Tuesday, November 05, 2013

Tool Up! The Dolphins of Shark Bay by Pamela S. Turner

More than twenty-five years earlier a fisherman told one of the first dolphin researchers at Shark Bay about a dolphin that had a horrible growth on his face. But when the biologist found the dolphin, she realized the "growth" was actually a sponge.

She soon spotted other sponge-carrying dolphins, mostly females with calves. All frequented the deeper channels that gouged Shark Bay's sandy flats. It wasn't obvious why the dolphins carried sponges, since they didn't seem to be eating them.

Maybe the dolphins just liked to give the ocean floor a good scrub now and then.  Maybe there were squeegee-carrying dolphins as well.   And dolphins looking for a place to plug in a vacuum cleaner.

Okay. Maybe not.

What that dolphin scientist had observer was a novel example of a dolphin making and using a tool.

Dolphins have tender noses (rostrums), and these females had learned to protect their tender rostrums while they rooted along the rough coral- and rock-strewn channel bottom, hunting for a particularly slow and apparently not-too-bright prey called the barred sand perch. Eventually fifty-five dolphins, all related to the first sponger, were seen using the same tool, one they broke off from the sponges growing along the channel between the warm, shallow bay and the deeper, colder ocean. With this handy gizmo, Dodger, Puck, and their extended family had discovered how to shape and use a tool in the way only humans, a few primates, and a few birds had been observed to do, an example of a high-level intelligence at work. These animals had also developed a culture, a pattern of learned behavior observed to be passed down through three generations among the dolphins of Shark Bay.

That dolphins can come up with innovative tools and pass down learned behavior to their calves is more proof that dolphins are the Einsteins of the sea, and in The Dolphins of Shark Bay (Scientists in the Field Series) (Houghton Mifflin Harcourt, 2013), author Pamela S. Turner follows marine biologist Janet Mann observing the dolphins of Shark Bay on the coast of western Australia as she compiles data on other dolphins with their own inventive forms of hunting:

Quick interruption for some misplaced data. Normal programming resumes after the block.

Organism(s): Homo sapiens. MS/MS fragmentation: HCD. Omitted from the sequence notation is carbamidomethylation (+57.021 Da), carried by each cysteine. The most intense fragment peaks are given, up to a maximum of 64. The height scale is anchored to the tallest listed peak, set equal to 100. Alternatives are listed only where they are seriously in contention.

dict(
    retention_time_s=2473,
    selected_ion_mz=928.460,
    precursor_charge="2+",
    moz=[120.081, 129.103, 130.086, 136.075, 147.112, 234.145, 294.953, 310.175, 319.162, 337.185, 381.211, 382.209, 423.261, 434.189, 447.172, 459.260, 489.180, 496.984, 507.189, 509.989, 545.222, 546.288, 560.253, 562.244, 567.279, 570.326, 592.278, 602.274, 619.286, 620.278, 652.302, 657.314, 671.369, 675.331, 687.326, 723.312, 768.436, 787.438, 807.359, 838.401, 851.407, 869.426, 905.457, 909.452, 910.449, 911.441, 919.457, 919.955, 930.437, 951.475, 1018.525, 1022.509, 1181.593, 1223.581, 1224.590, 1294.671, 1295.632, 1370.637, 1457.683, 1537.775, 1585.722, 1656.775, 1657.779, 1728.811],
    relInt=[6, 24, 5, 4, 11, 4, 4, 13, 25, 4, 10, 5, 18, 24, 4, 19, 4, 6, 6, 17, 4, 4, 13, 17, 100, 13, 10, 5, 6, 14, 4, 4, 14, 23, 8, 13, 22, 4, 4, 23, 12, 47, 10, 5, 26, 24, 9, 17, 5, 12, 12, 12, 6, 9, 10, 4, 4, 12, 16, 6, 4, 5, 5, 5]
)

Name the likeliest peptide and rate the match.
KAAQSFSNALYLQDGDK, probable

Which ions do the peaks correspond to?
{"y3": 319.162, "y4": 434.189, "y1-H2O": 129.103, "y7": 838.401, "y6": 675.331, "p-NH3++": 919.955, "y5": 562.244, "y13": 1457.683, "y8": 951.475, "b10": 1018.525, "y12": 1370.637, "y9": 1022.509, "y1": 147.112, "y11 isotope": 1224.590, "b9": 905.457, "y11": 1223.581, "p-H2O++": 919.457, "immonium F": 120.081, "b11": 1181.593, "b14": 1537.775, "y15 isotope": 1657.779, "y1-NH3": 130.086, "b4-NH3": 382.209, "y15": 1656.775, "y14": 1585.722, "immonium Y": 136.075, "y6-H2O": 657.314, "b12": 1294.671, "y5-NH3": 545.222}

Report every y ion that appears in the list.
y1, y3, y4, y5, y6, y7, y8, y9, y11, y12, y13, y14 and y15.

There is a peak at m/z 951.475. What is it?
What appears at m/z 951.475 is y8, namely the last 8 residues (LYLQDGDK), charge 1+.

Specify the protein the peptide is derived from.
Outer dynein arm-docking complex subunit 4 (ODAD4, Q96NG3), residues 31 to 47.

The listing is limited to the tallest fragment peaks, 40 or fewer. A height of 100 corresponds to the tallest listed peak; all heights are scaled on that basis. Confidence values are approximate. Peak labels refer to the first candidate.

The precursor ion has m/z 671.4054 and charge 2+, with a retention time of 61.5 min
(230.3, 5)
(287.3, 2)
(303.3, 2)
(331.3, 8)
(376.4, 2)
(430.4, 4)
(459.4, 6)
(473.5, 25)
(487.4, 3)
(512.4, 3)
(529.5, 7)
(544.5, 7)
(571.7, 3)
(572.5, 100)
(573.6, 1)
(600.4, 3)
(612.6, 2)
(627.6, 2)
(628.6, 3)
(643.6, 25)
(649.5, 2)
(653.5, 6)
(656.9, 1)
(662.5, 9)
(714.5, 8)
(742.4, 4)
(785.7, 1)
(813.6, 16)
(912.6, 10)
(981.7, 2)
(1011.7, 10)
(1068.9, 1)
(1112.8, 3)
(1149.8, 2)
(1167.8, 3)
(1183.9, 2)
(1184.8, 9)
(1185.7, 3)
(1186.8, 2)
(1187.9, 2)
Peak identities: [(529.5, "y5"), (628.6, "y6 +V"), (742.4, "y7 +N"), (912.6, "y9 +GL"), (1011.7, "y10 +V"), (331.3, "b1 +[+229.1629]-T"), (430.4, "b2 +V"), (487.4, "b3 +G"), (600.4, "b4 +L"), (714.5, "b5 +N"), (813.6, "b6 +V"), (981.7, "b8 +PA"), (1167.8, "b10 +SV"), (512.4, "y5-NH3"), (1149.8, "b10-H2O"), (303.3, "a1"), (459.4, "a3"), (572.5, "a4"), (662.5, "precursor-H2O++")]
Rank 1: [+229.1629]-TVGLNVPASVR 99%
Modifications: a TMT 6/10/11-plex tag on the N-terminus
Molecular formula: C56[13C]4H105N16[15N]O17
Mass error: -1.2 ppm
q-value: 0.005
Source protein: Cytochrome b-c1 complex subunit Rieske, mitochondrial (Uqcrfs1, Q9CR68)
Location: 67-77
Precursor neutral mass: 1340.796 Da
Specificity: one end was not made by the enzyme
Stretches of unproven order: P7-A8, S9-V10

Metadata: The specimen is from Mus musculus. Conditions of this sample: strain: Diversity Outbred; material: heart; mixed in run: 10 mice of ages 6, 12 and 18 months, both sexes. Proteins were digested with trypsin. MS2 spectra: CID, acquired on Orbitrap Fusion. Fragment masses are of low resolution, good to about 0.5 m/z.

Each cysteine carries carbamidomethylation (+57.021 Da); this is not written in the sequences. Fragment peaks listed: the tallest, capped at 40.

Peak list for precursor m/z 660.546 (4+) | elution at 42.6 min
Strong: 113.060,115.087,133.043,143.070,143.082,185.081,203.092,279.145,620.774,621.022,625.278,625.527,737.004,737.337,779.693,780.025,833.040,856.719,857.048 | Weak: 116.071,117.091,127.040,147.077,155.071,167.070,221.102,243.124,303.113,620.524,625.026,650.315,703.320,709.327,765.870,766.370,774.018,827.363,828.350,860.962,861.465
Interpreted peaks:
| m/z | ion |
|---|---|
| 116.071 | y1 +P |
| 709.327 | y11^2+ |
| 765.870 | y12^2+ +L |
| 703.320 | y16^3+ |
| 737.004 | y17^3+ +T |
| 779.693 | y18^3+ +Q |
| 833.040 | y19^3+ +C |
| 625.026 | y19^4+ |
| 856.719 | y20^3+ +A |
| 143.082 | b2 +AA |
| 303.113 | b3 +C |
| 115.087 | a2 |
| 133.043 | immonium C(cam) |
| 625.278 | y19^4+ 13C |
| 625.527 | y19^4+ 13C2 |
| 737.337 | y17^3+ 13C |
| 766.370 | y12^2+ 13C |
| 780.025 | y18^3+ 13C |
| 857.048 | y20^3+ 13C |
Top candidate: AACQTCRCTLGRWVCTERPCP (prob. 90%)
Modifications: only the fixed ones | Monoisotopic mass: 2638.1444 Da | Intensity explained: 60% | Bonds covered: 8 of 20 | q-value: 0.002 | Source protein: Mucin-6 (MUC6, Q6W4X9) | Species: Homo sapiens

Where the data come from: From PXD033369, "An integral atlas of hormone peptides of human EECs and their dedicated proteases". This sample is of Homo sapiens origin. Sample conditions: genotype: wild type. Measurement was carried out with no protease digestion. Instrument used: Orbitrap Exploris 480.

We're looking  for Reggae and the Beachers. That might sound like the name of a steel drum band, but it's actually a group of female dolphins with a crazy talent.

Reggae's searching for small schools of fat mullet. The beach--a steep, sandy slope--is ideal for her hunting strategy.

Reggae herds her victims closer and closer to the beach.

Then without a warning, she makes her kamikaze run. Panicked mullet dart toward the beach; Reggae rockets after them, her momentum carrying her completely out of the water. There's no escape for the mullet.

Beach hunting is a dangerous method that requires a long apprenticeship. Spongers are rare; beach hunters such as Reggae are even rarer.

Shark Bay's dolphins display other unique forms of hunting with tools, such as shell-shaking--chasing small fish into a large, empty shell, and holding them above water until the dazed fish can be shaken out and snapped up. One female, Square, forages only at night, for nocturnal squid, a feeding style rarely observed in cetaceans; one named Wedges has perfected a high-speed torpedo attack on enormous fish; another has learned to echolocate sea birds floating on the surface with their prey and slam into them to grab the catch-of-the-day.

Why are these female dolphins so inventive? Janet's theory is an inversion of the old saw, "Necessity is the mother of invention:"
Among dolphins, invention is sometimes a necessity of motherhood. Clever moms eat better. Their calves survive more often.

Like others in Houghton-Mifflin's much-lauded Scientists in the Field series, Turner's The Dolphins of Shark Bay (Scientists in the Field Series) combines skillful pacing and abundant humor in her text and outstanding nature photography by Scott Tuason to raise some of the big questions in animal science: how can intelligence be observed; do animals have a "culture" like humans; and what qualities in the environment contribute to learned intelligent behavior?

Upper elementary and middle school students will find this book both entertaining and mentally stimulating, with a cast of varied dolphin characters, from "perfect mom" Puck, with many adoring daughters and grandchildren, to "welfare queen" Nicky the moocher, with only one hardscrabble surviving offspring, who lives by begging fish from tourists and fishermen.  Alternatively, there are the roving gangs of male dolphins, playfully named the Red Cliff Rascals, the Prima Donnas (whose T shirts should read "Herding Shark Bay Females Since 1990"), The Blues Brothers, and The Punks, who form herding trios to help their leader win a fair maiden dolphin. Then there are the playful kids, like Cheeky, Samu, and India, who actually take turns being "It," in a pretend game of herding through the waters of their playground in Shark Bay.  Dolphins are fascinating mammals, and young readers who love them will heartily enjoy following these personable scientists in the field with the dream job of dolphin-watching every day.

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